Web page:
Technology in Action
Sandy shows storm-prediction progress
- By Frank Konkel
- Nov 05, 2012
Hurricane Sandy bears down on the mid-Atlantic on Oct. 29th in this NASA satellite image.
By any account, the super-storm known as Hurricane Sandy was devastating, claiming 113 American lives and potentially an estimated $50 billion in economic damage as it wreaked havoc on the east coast on the way to becoming the second-costliest U.S. storm behind only Hurricane Katrina.
But the damage could have been much worse – in loss of life and economic costs – were it not for the astoundingly accurate forecasts of Sandy’s path from the National Hurricane Center.
Some of the Center’s model runs pegged the hurricane’s landfall five days out within 30 miles of the actual landfall point. That is 10 times better than the public and emergency personnel bracing for the storm could have hoped for 20 years ago, when NHC’s historic average for 72-hour (three-day) hurricane forecasts were only accurate to about 345 miles of landfall. Had that still been the case here, the best forecast would have predicted landfall anywhere from northeastern Connecticut to northern South Carolina.
In fact, if a storm like Sandy happened more than two decades ago, there’s a good chance meteorologists wouldn’t have predicted landfall at all. Instead they would have used historical data to conclude such a system would take a right turn from a high-pressure system ridge into the eastern Atlantic ocean and away from the coastline, according to Dr. Sundararaman Gopalakrishnan, a senior meteorologist at the National Oceanic and Atmospheric Administration's Atlantic Oceanographic and Meteorological Laboratory in Miami.
“If Hurricane Sandy happened 20 years back, it would almost certainly have been a disaster without much warning,” said Gopalakrishnan, who witnessed predictive computer models as they shifted Sandy’s trajectory west toward New Jersey as more and more data came in.
He recalls thinking “Oh no. This is not good,” he said.
“I’m feeling sad about the deaths caused by this hurricane, but I think if it was not for these kinds of forecasts, there would be much, much more,” Gopalakrishnan said. “I can clearly see that from forecasting this storm. This was a unique situation as Sandy was captured in hybrid circulation from the land. I wish it would have turned to the right (east), but it is better to know than not know.”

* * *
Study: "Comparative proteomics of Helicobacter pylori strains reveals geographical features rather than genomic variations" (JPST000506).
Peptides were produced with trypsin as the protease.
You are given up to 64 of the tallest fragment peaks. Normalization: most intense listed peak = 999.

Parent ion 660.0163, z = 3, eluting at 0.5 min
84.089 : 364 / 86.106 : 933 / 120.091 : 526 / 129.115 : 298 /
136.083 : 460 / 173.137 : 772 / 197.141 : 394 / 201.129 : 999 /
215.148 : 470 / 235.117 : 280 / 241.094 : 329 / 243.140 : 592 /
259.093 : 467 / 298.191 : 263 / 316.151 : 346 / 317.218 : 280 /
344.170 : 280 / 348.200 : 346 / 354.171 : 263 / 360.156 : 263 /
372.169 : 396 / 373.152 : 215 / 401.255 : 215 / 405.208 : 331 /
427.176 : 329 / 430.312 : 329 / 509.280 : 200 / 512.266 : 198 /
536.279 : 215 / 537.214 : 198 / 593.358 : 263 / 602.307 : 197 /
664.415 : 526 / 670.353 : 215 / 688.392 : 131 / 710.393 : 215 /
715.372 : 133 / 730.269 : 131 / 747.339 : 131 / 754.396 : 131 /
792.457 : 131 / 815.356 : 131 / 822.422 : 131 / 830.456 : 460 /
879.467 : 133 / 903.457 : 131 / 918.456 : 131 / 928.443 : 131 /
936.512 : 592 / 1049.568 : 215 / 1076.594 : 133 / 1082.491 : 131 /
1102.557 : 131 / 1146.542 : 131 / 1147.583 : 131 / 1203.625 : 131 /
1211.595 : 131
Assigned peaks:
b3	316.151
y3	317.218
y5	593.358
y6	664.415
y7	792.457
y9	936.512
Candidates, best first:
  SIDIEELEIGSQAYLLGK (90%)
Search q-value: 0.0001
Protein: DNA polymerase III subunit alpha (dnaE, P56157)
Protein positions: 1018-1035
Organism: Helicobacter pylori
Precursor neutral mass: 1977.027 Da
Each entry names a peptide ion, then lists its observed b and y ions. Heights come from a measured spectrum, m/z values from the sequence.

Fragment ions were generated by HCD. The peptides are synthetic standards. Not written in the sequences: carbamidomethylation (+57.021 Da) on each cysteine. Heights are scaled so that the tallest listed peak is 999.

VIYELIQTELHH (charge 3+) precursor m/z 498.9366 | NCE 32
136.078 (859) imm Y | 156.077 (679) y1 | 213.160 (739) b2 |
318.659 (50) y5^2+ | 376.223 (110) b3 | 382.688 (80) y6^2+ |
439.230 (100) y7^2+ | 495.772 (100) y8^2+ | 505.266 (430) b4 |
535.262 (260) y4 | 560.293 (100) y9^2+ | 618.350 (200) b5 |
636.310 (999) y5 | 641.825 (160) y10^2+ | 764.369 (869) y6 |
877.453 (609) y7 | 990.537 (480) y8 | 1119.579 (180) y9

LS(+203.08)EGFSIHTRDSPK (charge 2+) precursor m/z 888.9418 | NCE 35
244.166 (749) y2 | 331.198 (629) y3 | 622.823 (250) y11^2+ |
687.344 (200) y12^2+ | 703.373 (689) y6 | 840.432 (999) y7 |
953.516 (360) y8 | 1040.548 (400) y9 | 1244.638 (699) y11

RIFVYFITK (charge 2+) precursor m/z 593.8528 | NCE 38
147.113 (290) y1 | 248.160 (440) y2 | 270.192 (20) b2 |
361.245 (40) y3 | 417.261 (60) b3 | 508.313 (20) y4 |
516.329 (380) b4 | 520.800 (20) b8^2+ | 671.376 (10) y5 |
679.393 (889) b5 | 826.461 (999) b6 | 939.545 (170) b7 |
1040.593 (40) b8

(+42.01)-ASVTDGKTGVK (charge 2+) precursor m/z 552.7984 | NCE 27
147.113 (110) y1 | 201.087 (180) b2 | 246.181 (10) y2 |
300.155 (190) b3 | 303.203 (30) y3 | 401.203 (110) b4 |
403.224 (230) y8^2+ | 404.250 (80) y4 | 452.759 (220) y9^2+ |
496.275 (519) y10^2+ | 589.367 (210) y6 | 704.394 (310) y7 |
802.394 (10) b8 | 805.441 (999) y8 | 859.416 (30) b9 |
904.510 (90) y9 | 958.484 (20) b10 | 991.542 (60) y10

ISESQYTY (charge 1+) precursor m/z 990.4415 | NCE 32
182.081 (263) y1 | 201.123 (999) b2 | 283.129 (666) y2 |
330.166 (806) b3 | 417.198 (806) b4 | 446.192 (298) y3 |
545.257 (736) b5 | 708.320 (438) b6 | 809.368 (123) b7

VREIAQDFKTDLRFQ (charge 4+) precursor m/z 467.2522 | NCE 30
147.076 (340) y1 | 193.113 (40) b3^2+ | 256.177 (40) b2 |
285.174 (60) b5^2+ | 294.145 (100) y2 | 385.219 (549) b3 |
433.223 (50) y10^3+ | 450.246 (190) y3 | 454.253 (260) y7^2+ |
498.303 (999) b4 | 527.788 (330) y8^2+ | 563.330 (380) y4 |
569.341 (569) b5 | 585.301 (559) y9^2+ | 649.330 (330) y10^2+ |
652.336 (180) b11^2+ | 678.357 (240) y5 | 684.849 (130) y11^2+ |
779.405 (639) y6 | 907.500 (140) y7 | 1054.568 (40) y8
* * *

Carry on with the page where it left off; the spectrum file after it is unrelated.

The technology behind the forecasts
When NOAA – a scientific agency housed within the Department of Commerce that consists of six agencies, including the National Weather Service – was formed in 1970, meteorologists had satellites and past historical data to help predict the weather, but they didn’t have supercomputers like the IBM Bluefire, which is housed in the bottom levels of the National Center for Atmospheric Research in Boulder, Colo. It has a peak speed of 76 teraflops, or about 76 trillion floating-point operations per second.
The accuracy of predictions for the storm beat anything that could have done as recently as 20 years ago. (Image: NOAA)
Massive amounts of data, however, aren’t worth much without modeling, and the NHC uses more than 30 different models to predict storm intensity. In 2007, the NHC began utilizing the Hurricane Weather Research and Forecasting (HWRF) model, which analyzes big data collected from satellites, weather buoys and airborne observations from Gulfstream-IV and P-3 jets and churns out high-resolution computer-modeled forecasts every six hours.
Over the past year, Gopalakrishnan said hurricane forecasts have further improved through the use of higher-resolution computer models. Points spaced on weather maps have increased in resolution from 9 kilometers to 3 kilometers, making HWRF the “highest resolution hurricane model ever implemented for operations in the National Weather Services” according to Richard Pasch, senior hurricane specialist at the NHC.
Forecasting a hurricane takes big data, high-resolution models that incorporate large-scale physics and an accurate representation of initial conditions, and NWRF’s simulations have been successful thus far, Gopalakrishnan said, helping to improve hurricane forecasts by up to 20 percent.
Beginning five days before Sandy’s landfall, the NHC’s NWRF model ran 23 simulations of the hurricane’s expected path – one every six hours, and each simulation taking about 85 minutes to complete.
Simulations and other such data are shared immediately with other federal agencies including the Federal Emergency Management Agency, according to Erica Rule, spokesperson for the NOAA.
“When there is an active storm threatening landfall, there is extremely close coordination,” Rule said.
Not everything about Sandy was predicted as accurately as its landfall. Critics have questioned why predicted wind speeds in Washington, D.C. were higher than what was experienced, and the storm’s predicated landfall missed by a few hours.
Yet these errors in NHC forecasting seem small compared to yesteryear’s predictions.
Today, the NHC’s average miss in hurricane landfall predictions is a scant 100 miles. In 1970, NHC meteorologists missed by an average of 518 miles. Major improvements have been recognized in precipitation estimates and wind speed forecasts as well, which can prove vital in predicting storm surges and imminent flooding.
The increased predictive power decreases what scientists call a hurricane’s “cone of uncertainty,” or the area that includes all the possible paths a hurricane might go.
The better the predicted path of a hurricane, the less uncertainty of where, when and who it might strike, and Gopalakrishnan said “next-generation” efforts in hurricane prediction promise to further reduce uncertainty.
Frank Konkel is a former staff writer for FCW.